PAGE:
First impressions of Myanmar – the bustling Yangon
It’s an interminable travel day from northeast Thailand. One minivan ride, two flights, and numerous hours of hanging around airport lounges, including a long delay. I finally land in Yangon, at 11pm. The queues at immigration are long but they eventually stamp my passport. I’m in!
My cab driver, Mr Min, is a slight man wearing a sarong (a very common sight in Myanmar) and is waiting for me as I emerge into the sweltering and sticky night. I was unsure what to expect, and given it was very late there wasn’t much to see yet.
The roads are excellent. However, most of the cars seem to be older than me, and the driving skills leave much to be desired! Mr. Min weaves in and out of the sparse traffic at high speed on the mostly empty three-lane roads. At one point he even takes his hands completely off the wheel to run them through his hair, perched in a half-lotus position in his seat. The scariest thing? Most cars are right-hand drive, like in the UK, but the road layout and driving is done on the right, like in the rest of the world.
At every red light the mobile phone is in his right hand scrolling through Facebook. I don’t need to put my Greek face on and wag my finger. He puts it down as soon as the light turns green. I do consider asking him to slow down, though. I almost close my eyes, but instead keep them peeled on the road for potential obstacles and other errant drivers.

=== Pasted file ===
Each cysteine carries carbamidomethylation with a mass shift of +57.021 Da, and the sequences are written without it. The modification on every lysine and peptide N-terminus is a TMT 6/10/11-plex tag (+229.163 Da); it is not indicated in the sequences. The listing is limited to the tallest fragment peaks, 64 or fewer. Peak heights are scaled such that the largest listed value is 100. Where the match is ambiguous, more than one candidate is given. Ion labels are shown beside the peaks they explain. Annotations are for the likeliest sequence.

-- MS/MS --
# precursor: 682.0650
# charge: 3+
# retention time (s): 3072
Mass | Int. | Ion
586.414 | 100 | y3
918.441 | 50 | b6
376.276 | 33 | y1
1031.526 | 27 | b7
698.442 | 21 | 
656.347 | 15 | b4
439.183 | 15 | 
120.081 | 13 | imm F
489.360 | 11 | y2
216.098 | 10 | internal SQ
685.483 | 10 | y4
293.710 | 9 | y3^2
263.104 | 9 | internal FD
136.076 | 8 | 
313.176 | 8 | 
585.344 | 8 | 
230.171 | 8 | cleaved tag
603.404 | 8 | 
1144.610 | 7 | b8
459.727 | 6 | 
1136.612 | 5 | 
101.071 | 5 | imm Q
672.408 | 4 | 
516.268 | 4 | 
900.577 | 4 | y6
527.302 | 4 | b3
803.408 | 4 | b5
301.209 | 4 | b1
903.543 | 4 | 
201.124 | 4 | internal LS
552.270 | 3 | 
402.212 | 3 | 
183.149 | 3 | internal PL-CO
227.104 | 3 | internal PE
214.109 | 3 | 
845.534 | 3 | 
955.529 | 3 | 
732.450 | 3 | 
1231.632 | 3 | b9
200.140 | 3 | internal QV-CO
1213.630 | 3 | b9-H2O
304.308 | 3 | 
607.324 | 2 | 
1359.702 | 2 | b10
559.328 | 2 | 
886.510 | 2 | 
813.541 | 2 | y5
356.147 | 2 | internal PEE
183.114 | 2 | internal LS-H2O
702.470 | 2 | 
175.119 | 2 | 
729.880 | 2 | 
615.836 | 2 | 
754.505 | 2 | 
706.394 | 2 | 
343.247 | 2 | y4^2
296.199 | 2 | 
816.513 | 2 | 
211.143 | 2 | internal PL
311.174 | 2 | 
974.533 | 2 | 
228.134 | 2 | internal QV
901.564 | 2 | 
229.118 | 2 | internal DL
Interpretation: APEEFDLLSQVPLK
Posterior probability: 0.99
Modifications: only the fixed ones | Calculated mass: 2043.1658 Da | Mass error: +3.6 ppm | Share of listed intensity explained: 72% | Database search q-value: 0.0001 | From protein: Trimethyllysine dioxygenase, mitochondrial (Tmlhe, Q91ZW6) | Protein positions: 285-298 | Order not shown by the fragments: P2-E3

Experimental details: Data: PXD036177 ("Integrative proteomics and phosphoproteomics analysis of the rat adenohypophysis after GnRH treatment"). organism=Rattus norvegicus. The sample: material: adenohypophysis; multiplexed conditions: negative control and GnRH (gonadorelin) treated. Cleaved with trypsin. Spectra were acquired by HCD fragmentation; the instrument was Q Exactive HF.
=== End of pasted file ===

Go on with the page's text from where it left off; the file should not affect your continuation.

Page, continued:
The sight of the dazzling Schwedagon Pagoda in the distance distracts me. Its sheer size is breathtaking even from far away. Set back off the road, with the People’s Park in front of it, there is an unobstructed view of the well-lit pagoda as we speed past.
Where to stay, eat and drink
Mr. Min drops me off at the Schwe Yo Vintage hostel. Run by a team of young local guys, they know their town and love to look after visitors. They know the intercity buses and can get you to anywhere you want to go in the city or country.
The rooms are clean and the air conditioning is fantastic (and very necessary in this hot and humid city). The showers are refreshing and the breakfasts delicious. Highly recommended! I stayed here twice – on arriving in Yangon and then again before heading off again.
Myanmar is not noted for its cuisine, but you will find plenty of street food options around 19th Street. There are smaller cafes and restaurants in the Old Colonial District where you’ll find plenty of air-conditioned coffee shops around. The Rangoon Tea House is also here – an old-fashioned, upmarket place that serves local dishes with a tasty twist.
By morning, I’m ready to explore! I head out, walking north along the same roads as last night. Only now they’re packed with traffic. It’s mostly ancient cars and rickety old buses belching black smoke. The millions of scooters seen in other countries are absent here.
Yangon is a sweltering, humid, busy contradiction and, in a way, I feel like I have stepped back in time. Old, crumbling colonial buildings from the 1900s line the street amidst concrete monolith apartments with clothes hanging out to dry on almost every balcony.